Just Imagine: Congratulations on your latest book “Goodnight Everyone”. Can you tell us a little bit about the story & where you got the idea from?
Chris Haughton: I was trying to figure out a way of showing scale. It seemed like a nice non-verbal way to communicate with the youngest children. They can understand the turning of pages and getting bigger. There is a drama in that. It’s quite different from the other books in that it is much simpler. This one is for the very very young. I decided on this idea when I tested it on my eight month old twin nieces who were a little too young at the time to really grasp the other books. They got this one though, they were catching on with the yawning on the first reading!
The book has cut-away pages which they really enjoyed turning. And on each turn there’s an action which they could understand.
JS: Is there any particular place or thing that you get your inspiration from?
CH: I love physical theatre and clowning. I’ve been up to Edinburgh a few times and got lots of inspiration from that. One of my books, SHH! We Have a Plan, was based on a show I saw there! A show by a very entertaining performer from Canada called Mr Bunk.
JS: Can you tell us a little bit about how you plan your schedule when working?
CH: It depends on the deadlines! Usually it takes me around a year to come up with the idea and then another year to illustrate a book.
JS: You’ve travelled & worked abroad fairly extensively, do you have any plans to do more of this?
CH: Yes! I’m currently in Madrid and I don’t really want to go back to London any time soon! 🙂
JS: What was one of the most surprising things you learned in creating your book?
CH: I have been amazed at the reception the books have had. I wasn’t expecting it at all. It’s so wonderful to hear from parents and guardians and teachers around the world and how their child loves a particular book.
JS: Do you receive much feedback from your readers? What kind of things do they say?
CH: One of the nicest emails I got was from the parents of an autistic child who was difficulty expressing himself. He wanted to read my books obsessively and learnt to speak by using some of the catchphrases he learnt from the books. I have been told quite a few times that their child’s first word was UH-oh from A Bit Lost.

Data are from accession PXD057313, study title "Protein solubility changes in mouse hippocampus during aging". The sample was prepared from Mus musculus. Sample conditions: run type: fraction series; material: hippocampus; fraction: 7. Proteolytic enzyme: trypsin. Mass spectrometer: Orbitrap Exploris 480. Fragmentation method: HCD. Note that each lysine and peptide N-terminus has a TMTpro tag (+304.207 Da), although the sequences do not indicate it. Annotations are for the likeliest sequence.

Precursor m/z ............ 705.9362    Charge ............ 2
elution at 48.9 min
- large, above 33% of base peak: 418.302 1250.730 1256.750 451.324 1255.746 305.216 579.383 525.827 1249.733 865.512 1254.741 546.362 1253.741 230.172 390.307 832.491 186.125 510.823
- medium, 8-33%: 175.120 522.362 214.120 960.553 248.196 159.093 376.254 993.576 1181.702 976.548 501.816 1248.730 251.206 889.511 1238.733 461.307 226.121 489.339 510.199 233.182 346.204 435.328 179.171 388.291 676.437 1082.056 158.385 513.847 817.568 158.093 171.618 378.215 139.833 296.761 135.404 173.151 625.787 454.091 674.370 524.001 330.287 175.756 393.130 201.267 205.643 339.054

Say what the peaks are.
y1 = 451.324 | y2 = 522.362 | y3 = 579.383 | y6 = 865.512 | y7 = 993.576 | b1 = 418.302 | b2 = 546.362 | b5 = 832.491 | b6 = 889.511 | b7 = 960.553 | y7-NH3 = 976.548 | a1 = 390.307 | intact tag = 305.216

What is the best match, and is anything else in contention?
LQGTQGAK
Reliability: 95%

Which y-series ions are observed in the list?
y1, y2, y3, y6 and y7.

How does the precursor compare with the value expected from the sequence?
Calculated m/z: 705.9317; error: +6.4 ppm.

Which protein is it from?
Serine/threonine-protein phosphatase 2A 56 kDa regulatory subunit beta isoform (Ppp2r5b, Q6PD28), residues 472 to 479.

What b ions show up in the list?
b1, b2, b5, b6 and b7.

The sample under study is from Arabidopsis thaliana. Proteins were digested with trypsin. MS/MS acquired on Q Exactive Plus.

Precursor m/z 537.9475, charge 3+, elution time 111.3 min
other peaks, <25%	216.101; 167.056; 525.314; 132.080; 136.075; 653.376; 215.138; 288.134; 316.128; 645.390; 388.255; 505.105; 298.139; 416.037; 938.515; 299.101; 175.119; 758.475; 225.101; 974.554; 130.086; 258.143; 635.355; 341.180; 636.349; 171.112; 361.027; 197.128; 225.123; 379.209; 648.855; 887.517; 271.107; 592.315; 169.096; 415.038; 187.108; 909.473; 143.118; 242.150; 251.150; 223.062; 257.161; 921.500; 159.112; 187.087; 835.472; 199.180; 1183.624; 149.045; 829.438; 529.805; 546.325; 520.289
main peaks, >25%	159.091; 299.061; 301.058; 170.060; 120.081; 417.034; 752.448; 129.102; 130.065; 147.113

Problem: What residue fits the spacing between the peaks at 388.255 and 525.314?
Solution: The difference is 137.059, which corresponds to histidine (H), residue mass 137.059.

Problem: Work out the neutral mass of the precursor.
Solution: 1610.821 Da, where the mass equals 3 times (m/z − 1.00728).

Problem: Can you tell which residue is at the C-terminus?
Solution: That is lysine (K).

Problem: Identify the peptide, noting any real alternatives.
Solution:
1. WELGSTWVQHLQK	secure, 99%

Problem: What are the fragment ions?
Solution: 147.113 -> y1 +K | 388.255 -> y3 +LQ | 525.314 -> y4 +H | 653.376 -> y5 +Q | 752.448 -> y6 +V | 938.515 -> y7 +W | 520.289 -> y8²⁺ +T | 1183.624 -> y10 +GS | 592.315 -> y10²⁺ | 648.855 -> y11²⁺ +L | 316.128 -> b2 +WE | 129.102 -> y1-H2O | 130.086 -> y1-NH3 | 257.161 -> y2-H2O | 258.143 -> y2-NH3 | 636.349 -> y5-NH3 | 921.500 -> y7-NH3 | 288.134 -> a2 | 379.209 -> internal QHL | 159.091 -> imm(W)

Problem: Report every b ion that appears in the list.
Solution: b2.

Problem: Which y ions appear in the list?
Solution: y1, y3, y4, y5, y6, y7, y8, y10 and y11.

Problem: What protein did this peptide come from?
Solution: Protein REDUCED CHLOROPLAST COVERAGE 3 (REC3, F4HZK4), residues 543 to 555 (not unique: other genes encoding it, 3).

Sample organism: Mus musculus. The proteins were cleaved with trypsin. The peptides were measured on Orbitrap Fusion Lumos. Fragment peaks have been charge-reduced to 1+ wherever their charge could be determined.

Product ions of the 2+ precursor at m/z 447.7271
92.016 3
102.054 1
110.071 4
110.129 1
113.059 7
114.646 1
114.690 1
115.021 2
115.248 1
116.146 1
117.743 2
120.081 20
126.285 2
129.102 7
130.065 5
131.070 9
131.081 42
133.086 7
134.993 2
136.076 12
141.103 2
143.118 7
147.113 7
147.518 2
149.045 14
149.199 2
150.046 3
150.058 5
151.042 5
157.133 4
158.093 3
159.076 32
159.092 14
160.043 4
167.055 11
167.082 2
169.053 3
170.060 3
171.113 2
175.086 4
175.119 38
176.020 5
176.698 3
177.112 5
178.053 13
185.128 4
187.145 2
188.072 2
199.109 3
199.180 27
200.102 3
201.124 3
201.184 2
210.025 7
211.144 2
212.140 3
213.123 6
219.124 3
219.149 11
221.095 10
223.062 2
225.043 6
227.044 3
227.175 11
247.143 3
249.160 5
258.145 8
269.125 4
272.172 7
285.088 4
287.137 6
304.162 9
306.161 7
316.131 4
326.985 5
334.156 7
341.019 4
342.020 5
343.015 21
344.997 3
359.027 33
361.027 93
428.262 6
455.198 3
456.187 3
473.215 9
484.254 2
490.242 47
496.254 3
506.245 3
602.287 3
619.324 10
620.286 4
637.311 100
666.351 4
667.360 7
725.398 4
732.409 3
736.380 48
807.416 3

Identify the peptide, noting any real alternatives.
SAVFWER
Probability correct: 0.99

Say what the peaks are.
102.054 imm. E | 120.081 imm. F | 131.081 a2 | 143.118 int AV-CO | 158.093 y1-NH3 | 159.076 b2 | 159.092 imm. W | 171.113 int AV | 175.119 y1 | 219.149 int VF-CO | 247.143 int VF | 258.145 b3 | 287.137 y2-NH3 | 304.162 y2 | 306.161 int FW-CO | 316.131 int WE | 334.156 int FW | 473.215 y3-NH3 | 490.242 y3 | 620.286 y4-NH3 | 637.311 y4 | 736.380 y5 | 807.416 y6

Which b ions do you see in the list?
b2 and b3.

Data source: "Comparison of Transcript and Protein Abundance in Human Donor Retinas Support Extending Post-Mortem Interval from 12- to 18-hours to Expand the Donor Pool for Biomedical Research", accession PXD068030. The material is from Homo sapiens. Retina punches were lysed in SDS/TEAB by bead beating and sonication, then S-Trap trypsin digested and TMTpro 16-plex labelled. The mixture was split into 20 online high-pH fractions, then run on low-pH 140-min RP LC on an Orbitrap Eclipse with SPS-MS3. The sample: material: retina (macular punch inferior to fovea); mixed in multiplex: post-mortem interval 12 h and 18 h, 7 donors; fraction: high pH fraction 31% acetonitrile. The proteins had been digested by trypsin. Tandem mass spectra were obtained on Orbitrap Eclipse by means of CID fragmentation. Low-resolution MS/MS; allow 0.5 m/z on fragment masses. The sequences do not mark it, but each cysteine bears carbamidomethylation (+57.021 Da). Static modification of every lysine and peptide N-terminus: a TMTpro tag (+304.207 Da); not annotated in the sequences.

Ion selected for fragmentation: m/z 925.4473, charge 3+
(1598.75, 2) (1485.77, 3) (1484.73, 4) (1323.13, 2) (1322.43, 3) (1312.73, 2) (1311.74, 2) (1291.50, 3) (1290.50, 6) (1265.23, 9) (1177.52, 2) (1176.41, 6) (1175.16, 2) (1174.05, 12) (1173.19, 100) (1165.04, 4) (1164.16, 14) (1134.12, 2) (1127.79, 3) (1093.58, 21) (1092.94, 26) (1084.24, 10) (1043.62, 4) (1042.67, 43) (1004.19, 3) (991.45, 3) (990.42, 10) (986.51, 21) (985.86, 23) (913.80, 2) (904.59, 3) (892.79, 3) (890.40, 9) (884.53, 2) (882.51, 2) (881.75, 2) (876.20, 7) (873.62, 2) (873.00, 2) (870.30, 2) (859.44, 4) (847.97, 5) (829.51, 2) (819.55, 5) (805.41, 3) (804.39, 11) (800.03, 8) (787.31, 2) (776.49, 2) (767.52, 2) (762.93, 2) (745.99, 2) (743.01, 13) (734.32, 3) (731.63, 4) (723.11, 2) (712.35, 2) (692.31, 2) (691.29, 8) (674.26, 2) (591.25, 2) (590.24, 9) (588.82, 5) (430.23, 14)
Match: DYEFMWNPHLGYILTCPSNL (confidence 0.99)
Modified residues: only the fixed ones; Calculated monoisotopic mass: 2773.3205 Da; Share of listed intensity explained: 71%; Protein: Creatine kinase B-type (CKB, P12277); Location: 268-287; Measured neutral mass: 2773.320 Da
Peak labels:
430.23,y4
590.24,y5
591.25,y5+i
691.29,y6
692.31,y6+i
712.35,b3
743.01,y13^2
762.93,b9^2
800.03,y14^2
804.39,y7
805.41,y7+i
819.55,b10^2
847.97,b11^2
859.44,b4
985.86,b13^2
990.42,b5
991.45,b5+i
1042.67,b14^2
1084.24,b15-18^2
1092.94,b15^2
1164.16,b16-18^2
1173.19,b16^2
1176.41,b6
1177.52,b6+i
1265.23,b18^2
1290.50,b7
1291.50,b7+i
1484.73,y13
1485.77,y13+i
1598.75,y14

JS: And finally, any top tips for budding illustrators & writers out there?
I think is good to always put a little pressure on yourself to keep improving. It’s nice to remember that no matter who you are or how good the illustration is it can always be improved in some way. If you do not keep pushing yourself in a new direction each time it won’t become a voyage of discovery and you could quite easily get a little bored. Going the extra mile pays off in so many ways.
LISTEN TO ADVICE AND THEN IGNORE IT
I would say also to listen to criticisms and advice others have of your work. I try to listen to everyone involved, people I work with, children, art directors, sales people, librarians, bookstores, everyone involved has a different perspective on what makes good illustration and why. They all have an angle in which they can see something you cannot. You can’t and shouldn’t follow them all but you can take on board their reasoning. My art director and editor and I don’t always agree but we are all trying to make a good book together and they have a different perspective from me, they know plenty of things about picture books way better than I do. I would like to think that I know a few things they don’t know too but I need to be able to convince them and myself of the best way each time. It is good to be challenged because it raises the bar. And quite a lot of the time they are the ones who are right!
DO WHAT YOU LOVE
I think though the most important advice, like anything, is just to follow your heart and do what you love, that way you can never put a foot wrong, you are always going in the right direction and who knows where it will take you.
Thank you to Chris for taking the time to answer our questions & to his publicist for their assistance.